When John Carpenter’s original Halloween hit theatres in 1978, it became an instant horror classic. Over 40 years later, Michael Myers and his haunting white mask remain etched in pop culture history. So when a new Halloween trilogy came out in 2016, fans were cautiously optimistic – could these movies live up to the lofty expectations set by the 1978 original?
For many, the new Halloween trilogy not only lived up to the Carpenter originals – it surpassed it thanks to a heightened sense of drama and a natural evolution of the main characters. Laurie Strode, in particular, became even more iconic thanks to the new films.
That said, not every fan of the original Halloween (or even Halloween H20, if there’s any) loved the new movies. While Carpenter did work on the new films, he only did so in the soundtrack department. Does the latest trilogy really keep the spirit of the seminal slasher film? That’s something that only John Carpenter himself can answer. Fortunately for us, he recently opened up about how he sees the latest Halloween trilogy.
The Master’s Seal of Approval
Surprisingly enough, Carpenter has been somewhat retired from the whole “Director” business. His last feature film came out thirteen years ago; The Ward was not one of his most memorable films, but that hasn’t soiled Carpenter’s legacy as one of the key players in the horror industry.
In a recent interview with the Los Angeles Times, Carpenter finally let us know what he thinks of David Gordon Green’s Halloween trilogy. “I loved what David did,” the Master of Horror commented. He’s especially fond of the second movie in the series, Halloween Kills. While critics might not agree with Carpenter on this matter, the take of the guy who created Michael Myers and Laurie Strode should be worth something for the fans of the legendary horror series.
In the same interview, Carpenter also promoted his upcoming non-scripted horror anthology, Suburban Screams. The Peacock miniseries marks Carpenter’s return to the director’s chair, after his long hiatus. Suburban Screams appears to be equal parts true crime documentary and a classic John Carpenter flick – in other words, just the perfect series to watch this Halloween.
As for why Carpenter has remained more or less distanced from movies in general, the legendary filmmaker explains that he’s come to the conclusion that “Music is the purest art form there is.” While he’s always been one of the best composers in the biz, Carpenter has become more and more attached to his passion for making catchy synth tunes for other films.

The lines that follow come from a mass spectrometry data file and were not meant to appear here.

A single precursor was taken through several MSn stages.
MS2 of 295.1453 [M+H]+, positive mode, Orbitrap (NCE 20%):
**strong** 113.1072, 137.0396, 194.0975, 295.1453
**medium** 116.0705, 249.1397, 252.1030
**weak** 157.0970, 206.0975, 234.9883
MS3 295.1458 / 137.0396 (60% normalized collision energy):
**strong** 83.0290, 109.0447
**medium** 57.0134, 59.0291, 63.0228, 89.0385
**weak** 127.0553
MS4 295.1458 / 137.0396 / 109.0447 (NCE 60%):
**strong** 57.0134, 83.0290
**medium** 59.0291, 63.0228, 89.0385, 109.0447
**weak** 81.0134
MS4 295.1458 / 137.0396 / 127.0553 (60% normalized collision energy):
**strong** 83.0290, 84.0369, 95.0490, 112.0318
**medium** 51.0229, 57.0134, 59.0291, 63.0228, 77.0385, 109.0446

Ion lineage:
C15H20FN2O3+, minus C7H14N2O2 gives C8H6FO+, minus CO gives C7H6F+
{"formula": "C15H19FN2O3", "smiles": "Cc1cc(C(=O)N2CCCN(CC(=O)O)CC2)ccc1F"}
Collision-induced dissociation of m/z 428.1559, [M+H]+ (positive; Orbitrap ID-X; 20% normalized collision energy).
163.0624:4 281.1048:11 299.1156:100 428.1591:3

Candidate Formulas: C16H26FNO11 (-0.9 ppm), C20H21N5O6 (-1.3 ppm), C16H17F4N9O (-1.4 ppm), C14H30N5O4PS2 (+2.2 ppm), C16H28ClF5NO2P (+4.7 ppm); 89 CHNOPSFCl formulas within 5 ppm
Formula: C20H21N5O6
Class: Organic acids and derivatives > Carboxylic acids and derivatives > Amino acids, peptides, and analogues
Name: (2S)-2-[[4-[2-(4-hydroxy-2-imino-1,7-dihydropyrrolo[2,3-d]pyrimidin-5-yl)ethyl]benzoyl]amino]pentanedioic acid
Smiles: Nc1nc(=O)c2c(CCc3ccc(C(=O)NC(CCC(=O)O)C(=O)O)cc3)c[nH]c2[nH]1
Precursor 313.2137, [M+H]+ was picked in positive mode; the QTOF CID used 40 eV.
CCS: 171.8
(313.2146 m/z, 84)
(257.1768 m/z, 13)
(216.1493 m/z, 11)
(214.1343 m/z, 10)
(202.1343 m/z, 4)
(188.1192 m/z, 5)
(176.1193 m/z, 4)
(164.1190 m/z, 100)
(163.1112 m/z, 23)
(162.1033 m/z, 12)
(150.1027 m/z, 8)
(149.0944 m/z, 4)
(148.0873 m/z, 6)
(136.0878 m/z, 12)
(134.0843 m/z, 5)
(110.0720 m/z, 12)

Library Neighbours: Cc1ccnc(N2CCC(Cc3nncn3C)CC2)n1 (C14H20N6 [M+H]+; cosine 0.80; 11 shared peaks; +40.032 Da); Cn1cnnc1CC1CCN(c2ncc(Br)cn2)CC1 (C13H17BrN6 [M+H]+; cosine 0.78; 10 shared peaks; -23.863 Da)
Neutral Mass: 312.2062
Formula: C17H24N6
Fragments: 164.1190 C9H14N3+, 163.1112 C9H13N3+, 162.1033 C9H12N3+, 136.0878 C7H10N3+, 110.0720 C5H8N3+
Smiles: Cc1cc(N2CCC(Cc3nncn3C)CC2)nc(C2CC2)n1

In many ways, Suburban Horrors marks a return to form for John Carpenter. While we won’t be seeing many masked killers or alien invaders in his upcoming anthology, horror fans should definitely take a peek into what Carpenter has in store for them this Halloween.
Still, knowing that Carpenter gave Green’s trilogy his blessing is a momentous occasion for horror fans. It’s a shame the same can’t be said of Green’s recent adaptation of The Exorcist. To be fair, improving on William Friedkin’s classic was impossible by any means.
At the end of the day, Carpenter seems pleased that the Halloween franchise he birthed over four decades ago continues to thrive and terrify new generations. Though he’s largely stepped away from the director’s chair, his passion for horror storytelling burns as bright as ever. With his seal of approval, the new trilogy has officially earned its place in the Halloween canon.
Born in Venezuela – and still living there – Tito Pernalete loves all things geeky and sci-fi. He studied Social Communications in college: an odd career choice for a confessed introvert. Though he has experience as a director of photography for some short films, Tito has been a writer for most of his adult life, with a particular interest in movies/TV and tech in general. When he's not playing Elden Ring or binge-watching a horror movie marathon, you can find him planning his dream trip to Japan. His favourite film is RoboCop, but he also has a soft spot for cheesy 80s horror flicks and anything made by Wes Anderson.